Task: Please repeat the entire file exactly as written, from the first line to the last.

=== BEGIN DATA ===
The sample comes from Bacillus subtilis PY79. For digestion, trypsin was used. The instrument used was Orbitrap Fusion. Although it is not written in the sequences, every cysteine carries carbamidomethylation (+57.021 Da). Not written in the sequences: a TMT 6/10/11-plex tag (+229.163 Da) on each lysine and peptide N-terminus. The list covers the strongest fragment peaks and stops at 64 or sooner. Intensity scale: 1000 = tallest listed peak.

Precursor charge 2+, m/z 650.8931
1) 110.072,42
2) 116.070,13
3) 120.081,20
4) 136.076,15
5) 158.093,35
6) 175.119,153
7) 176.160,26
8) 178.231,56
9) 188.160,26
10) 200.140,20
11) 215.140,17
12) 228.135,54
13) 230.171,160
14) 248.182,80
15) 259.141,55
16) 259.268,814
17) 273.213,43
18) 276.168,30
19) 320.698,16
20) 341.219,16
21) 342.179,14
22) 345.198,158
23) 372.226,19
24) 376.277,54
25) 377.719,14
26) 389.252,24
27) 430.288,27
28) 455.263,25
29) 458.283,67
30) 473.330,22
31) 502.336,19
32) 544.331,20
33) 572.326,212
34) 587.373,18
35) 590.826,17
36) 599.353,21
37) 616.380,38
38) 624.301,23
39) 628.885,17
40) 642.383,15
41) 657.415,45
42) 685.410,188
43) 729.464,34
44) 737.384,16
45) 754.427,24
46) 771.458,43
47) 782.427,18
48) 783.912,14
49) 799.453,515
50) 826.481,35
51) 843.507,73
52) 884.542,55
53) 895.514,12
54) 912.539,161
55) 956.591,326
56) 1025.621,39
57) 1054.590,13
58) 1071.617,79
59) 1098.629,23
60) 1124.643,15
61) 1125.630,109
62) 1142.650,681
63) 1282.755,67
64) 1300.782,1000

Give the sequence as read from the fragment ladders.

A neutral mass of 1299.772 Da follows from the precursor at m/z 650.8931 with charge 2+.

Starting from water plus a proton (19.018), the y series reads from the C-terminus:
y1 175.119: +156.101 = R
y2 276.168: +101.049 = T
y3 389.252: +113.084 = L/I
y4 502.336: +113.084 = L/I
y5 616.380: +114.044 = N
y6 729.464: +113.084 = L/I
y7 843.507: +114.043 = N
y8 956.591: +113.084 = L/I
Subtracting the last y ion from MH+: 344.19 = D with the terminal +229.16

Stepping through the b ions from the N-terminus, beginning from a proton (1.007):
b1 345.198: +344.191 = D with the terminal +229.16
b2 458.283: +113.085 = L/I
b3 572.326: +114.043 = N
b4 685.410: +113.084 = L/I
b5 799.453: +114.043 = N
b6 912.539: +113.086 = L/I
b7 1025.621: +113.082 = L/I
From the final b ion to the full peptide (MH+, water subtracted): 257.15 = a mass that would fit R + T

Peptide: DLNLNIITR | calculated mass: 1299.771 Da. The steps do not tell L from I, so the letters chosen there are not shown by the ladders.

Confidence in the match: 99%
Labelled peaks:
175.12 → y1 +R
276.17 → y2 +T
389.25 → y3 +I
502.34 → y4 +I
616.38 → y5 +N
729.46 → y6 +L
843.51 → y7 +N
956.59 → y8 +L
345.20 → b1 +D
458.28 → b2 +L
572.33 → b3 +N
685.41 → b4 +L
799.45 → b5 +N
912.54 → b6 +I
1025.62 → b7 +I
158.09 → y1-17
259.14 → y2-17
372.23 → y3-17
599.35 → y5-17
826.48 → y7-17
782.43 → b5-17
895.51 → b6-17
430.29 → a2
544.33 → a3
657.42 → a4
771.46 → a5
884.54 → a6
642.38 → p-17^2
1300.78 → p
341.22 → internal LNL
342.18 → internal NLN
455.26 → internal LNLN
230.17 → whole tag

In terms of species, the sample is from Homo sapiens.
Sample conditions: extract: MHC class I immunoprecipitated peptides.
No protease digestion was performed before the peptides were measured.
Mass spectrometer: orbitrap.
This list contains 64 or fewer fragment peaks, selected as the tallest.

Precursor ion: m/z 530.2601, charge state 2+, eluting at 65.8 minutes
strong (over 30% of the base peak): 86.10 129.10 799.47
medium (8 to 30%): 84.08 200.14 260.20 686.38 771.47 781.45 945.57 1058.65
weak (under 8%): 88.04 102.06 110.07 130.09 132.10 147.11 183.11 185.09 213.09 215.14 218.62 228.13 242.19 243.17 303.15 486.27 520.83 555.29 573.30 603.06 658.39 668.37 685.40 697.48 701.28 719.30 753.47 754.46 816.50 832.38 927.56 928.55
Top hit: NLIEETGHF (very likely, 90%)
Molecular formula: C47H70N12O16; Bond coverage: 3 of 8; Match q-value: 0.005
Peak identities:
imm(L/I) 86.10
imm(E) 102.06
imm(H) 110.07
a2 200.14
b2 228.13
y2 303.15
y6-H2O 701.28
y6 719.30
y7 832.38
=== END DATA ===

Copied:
The sample comes from Bacillus subtilis PY79. For digestion, trypsin was used. The instrument used was Orbitrap Fusion. Although it is not written in the sequences, every cysteine carries carbamidomethylation (+57.021 Da). Not written in the sequences: a TMT 6/10/11-plex tag (+229.163 Da) on each lysine and peptide N-terminus. The list covers the strongest fragment peaks and stops at 64 or sooner. Intensity scale: 1000 = tallest listed peak.

Precursor charge 2+, m/z 650.8931
1) 110.072,42
2) 116.070,13
3) 120.081,20
4) 136.076,15
5) 158.093,35
6) 175.119,153
7) 176.160,26
8) 178.231,56
9) 188.160,26
10) 200.140,20
11) 215.140,17
12) 228.135,54
13) 230.171,160
14) 248.182,80
15) 259.141,55
16) 259.268,814
17) 273.213,43
18) 276.168,30
19) 320.698,16
20) 341.219,16
21) 342.179,14
22) 345.198,158
23) 372.226,19
24) 376.277,54
25) 377.719,14
26) 389.252,24
27) 430.288,27
28) 455.263,25
29) 458.283,67
30) 473.330,22
31) 502.336,19
32) 544.331,20
33) 572.326,212
34) 587.373,18
35) 590.826,17
36) 599.353,21
37) 616.380,38
38) 624.301,23
39) 628.885,17
40) 642.383,15
41) 657.415,45
42) 685.410,188
43) 729.464,34
44) 737.384,16
45) 754.427,24
46) 771.458,43
47) 782.427,18
48) 783.912,14
49) 799.453,515
50) 826.481,35
51) 843.507,73
52) 884.542,55
53) 895.514,12
54) 912.539,161
55) 956.591,326
56) 1025.621,39
57) 1054.590,13
58) 1071.617,79
59) 1098.629,23
60) 1124.643,15
61) 1125.630,109
62) 1142.650,681
63) 1282.755,67
64) 1300.782,1000

Give the sequence as read from the fragment ladders.

A neutral mass of 1299.772 Da follows from the precursor at m/z 650.8931 with charge 2+.

Starting from water plus a proton (19.018), the y series reads from the C-terminus:
y1 175.119: +156.101 = R
y2 276.168: +101.049 = T
y3 389.252: +113.084 = L/I
y4 502.336: +113.084 = L/I
y5 616.380: +114.044 = N
y6 729.464: +113.084 = L/I
y7 843.507: +114.043 = N
y8 956.591: +113.084 = L/I
Subtracting the last y ion from MH+: 344.19 = D with the terminal +229.16

Stepping through the b ions from the N-terminus, beginning from a proton (1.007):
b1 345.198: +344.191 = D with the terminal +229.16
b2 458.283: +113.085 = L/I
b3 572.326: +114.043 = N
b4 685.410: +113.084 = L/I
b5 799.453: +114.043 = N
b6 912.539: +113.086 = L/I
b7 1025.621: +113.082 = L/I
From the final b ion to the full peptide (MH+, water subtracted): 257.15 = a mass that would fit R + T

Peptide: DLNLNIITR | calculated mass: 1299.771 Da. The steps do not tell L from I, so the letters chosen there are not shown by the ladders.

Confidence in the match: 99%
Labelled peaks:
175.12 → y1 +R
276.17 → y2 +T
389.25 → y3 +I
502.34 → y4 +I
616.38 → y5 +N
729.46 → y6 +L
843.51 → y7 +N
956.59 → y8 +L
345.20 → b1 +D
458.28 → b2 +L
572.33 → b3 +N
685.41 → b4 +L
799.45 → b5 +N
912.54 → b6 +I
1025.62 → b7 +I
158.09 → y1-17
259.14 → y2-17
372.23 → y3-17
599.35 → y5-17
826.48 → y7-17
782.43 → b5-17
895.51 → b6-17
430.29 → a2
544.33 → a3
657.42 → a4
771.46 → a5
884.54 → a6
642.38 → p-17^2
1300.78 → p
341.22 → internal LNL
342.18 → internal NLN
455.26 → internal LNLN
230.17 → whole tag

In terms of species, the sample is from Homo sapiens.
Sample conditions: extract: MHC class I immunoprecipitated peptides.
No protease digestion was performed before the peptides were measured.
Mass spectrometer: orbitrap.
This list contains 64 or fewer fragment peaks, selected as the tallest.

Precursor ion: m/z 530.2601, charge state 2+, eluting at 65.8 minutes
strong (over 30% of the base peak): 86.10 129.10 799.47
medium (8 to 30%): 84.08 200.14 260.20 686.38 771.47 781.45 945.57 1058.65
weak (under 8%): 88.04 102.06 110.07 130.09 132.10 147.11 183.11 185.09 213.09 215.14 218.62 228.13 242.19 243.17 303.15 486.27 520.83 555.29 573.30 603.06 658.39 668.37 685.40 697.48 701.28 719.30 753.47 754.46 816.50 832.38 927.56 928.55
Top hit: NLIEETGHF (very likely, 90%)
Molecular formula: C47H70N12O16; Bond coverage: 3 of 8; Match q-value: 0.005
Peak identities:
imm(L/I) 86.10
imm(E) 102.06
imm(H) 110.07
a2 200.14
b2 228.13
y2 303.15
y6-H2O 701.28
y6 719.30
y7 832.38